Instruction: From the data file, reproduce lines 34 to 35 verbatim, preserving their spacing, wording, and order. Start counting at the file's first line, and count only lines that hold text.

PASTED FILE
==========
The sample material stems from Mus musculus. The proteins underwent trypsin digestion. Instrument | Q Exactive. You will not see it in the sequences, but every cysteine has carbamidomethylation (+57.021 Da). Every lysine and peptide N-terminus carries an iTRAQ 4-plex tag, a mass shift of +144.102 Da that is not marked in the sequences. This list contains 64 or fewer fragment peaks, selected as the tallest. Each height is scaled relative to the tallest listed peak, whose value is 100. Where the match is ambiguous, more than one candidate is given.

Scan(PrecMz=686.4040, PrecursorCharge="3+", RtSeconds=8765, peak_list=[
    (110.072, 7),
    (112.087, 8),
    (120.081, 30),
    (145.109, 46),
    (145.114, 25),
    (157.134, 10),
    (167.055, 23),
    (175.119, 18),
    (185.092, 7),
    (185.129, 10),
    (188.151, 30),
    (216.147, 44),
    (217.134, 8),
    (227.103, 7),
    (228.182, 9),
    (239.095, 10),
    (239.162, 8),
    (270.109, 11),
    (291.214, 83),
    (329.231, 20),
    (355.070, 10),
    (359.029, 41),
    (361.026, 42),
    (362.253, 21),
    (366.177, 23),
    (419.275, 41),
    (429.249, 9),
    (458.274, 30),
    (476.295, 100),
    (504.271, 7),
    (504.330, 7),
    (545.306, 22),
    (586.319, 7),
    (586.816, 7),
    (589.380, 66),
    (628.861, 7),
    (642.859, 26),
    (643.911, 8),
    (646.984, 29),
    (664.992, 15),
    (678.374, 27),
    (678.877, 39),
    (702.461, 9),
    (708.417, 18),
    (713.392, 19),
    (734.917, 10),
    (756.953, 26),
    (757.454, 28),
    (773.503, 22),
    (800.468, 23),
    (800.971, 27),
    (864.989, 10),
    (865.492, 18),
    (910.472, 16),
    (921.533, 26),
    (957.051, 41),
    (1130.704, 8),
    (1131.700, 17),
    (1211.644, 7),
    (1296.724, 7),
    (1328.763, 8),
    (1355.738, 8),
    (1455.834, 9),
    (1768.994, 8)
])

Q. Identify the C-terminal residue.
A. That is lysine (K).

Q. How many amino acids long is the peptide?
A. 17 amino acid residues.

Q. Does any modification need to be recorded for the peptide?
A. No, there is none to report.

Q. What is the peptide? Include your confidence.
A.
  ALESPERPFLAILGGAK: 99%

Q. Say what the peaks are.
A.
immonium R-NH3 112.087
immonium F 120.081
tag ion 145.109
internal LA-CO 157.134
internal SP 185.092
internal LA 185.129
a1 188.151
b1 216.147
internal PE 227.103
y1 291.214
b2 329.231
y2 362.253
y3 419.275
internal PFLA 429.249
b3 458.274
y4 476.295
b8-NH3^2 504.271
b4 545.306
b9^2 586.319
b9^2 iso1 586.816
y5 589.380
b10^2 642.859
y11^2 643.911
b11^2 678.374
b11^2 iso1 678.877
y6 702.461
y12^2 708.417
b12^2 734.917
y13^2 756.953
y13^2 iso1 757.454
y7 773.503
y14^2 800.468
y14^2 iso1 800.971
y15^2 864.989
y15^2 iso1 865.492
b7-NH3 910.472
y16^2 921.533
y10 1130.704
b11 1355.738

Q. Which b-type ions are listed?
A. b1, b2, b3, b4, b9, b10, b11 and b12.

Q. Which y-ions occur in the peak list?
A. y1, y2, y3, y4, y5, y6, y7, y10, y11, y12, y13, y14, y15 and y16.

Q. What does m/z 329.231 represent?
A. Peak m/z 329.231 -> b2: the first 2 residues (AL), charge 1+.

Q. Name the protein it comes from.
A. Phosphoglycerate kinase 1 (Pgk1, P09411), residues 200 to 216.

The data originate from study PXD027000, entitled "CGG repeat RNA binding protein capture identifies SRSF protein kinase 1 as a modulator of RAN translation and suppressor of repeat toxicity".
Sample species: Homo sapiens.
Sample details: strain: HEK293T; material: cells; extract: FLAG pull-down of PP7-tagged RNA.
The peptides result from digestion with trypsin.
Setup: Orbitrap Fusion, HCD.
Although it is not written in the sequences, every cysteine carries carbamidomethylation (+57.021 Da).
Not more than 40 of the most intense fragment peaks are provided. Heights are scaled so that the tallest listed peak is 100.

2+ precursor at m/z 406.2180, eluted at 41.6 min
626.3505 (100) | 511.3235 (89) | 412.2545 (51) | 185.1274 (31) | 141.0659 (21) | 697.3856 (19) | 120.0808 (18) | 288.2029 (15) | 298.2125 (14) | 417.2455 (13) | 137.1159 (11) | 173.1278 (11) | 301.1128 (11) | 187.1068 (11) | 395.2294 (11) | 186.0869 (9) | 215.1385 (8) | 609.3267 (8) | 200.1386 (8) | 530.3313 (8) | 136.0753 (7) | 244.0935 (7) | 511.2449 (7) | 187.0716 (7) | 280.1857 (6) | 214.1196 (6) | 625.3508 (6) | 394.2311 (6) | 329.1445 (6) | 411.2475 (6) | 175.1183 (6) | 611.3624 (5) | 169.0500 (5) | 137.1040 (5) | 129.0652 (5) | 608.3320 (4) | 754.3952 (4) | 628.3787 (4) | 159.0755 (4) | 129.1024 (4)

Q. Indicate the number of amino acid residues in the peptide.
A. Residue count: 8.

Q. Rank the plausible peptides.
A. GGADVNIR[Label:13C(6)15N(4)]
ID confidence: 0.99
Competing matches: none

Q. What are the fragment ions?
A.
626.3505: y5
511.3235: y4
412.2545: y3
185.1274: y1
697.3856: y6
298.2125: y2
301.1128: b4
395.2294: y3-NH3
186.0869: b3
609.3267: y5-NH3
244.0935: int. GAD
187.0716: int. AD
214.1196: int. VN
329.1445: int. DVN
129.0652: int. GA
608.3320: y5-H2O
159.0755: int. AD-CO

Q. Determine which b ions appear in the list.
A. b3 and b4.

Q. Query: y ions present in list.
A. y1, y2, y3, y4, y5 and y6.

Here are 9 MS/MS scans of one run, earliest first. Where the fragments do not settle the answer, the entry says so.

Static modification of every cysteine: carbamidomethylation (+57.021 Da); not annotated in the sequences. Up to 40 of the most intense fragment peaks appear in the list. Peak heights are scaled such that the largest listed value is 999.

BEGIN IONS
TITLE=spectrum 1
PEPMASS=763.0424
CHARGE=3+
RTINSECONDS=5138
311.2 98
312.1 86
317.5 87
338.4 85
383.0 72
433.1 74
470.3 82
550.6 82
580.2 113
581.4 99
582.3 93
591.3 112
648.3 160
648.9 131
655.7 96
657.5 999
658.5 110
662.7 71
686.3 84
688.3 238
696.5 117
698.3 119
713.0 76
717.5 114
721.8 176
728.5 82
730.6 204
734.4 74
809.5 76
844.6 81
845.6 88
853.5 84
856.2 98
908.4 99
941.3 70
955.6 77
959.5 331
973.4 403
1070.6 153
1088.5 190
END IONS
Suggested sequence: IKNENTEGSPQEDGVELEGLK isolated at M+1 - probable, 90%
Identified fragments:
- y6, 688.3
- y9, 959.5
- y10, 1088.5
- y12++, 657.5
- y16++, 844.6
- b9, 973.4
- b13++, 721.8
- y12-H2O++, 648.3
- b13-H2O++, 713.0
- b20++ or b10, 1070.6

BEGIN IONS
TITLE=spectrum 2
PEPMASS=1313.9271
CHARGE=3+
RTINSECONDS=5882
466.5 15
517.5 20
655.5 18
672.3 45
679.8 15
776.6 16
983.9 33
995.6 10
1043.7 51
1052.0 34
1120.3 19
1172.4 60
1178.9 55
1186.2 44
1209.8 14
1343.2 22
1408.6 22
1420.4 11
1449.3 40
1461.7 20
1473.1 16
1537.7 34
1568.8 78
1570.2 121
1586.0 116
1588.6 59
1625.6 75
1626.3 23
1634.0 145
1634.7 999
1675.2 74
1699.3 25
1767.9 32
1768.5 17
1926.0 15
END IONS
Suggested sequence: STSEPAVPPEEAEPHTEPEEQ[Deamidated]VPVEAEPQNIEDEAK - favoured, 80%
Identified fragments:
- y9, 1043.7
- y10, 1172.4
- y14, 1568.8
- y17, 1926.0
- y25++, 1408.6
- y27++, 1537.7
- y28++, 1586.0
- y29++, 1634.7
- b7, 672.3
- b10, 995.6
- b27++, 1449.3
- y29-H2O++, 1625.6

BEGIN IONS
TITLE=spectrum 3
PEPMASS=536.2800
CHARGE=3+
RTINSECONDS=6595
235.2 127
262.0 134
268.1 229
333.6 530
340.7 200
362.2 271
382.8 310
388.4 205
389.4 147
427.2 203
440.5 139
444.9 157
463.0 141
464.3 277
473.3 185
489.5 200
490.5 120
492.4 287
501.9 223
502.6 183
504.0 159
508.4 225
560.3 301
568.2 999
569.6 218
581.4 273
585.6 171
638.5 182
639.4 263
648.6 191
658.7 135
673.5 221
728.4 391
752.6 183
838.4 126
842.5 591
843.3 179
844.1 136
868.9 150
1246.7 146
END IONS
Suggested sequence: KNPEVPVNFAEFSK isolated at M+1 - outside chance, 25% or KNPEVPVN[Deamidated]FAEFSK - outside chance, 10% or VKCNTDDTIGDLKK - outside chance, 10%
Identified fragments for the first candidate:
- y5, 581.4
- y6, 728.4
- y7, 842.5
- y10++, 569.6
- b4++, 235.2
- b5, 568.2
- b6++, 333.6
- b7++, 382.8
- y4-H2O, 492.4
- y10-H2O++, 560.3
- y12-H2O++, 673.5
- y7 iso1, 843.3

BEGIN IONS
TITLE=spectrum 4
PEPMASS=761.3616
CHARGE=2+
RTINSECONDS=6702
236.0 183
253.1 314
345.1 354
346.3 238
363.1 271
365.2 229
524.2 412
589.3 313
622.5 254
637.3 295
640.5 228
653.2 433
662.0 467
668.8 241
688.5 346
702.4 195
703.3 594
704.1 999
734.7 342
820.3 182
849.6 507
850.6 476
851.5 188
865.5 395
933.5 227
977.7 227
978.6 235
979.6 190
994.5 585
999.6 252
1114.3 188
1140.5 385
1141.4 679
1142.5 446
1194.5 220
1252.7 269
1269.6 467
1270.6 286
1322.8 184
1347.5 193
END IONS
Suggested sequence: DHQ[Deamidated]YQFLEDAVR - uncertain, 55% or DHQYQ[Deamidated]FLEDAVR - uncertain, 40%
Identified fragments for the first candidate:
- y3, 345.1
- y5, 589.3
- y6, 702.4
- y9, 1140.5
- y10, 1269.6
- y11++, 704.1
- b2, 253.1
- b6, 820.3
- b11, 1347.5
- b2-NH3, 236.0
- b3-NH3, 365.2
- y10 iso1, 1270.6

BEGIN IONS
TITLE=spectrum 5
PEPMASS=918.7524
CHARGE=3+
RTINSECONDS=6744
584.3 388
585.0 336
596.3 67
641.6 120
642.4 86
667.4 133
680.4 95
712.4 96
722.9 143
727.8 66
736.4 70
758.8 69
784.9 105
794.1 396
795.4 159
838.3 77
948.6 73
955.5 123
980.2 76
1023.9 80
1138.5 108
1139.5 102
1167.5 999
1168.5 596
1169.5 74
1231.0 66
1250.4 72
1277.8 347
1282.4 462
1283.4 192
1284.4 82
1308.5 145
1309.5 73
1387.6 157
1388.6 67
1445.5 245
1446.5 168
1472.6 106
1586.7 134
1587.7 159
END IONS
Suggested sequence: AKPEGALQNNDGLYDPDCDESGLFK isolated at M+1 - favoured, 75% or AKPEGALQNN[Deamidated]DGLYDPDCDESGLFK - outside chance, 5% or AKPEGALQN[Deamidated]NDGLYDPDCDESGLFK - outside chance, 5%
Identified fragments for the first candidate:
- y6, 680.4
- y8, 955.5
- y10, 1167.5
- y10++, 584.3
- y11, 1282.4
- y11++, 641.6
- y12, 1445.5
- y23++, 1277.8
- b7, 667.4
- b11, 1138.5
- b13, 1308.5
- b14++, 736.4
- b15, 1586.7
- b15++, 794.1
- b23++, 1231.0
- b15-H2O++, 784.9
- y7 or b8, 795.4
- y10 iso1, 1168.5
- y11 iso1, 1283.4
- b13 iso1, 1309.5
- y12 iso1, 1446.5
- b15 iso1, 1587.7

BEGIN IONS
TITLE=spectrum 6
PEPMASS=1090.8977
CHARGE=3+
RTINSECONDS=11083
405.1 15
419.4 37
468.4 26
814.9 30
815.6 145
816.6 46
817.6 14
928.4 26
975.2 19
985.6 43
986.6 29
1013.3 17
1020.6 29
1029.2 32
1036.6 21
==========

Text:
    (545.306, 22),
    (586.319, 7),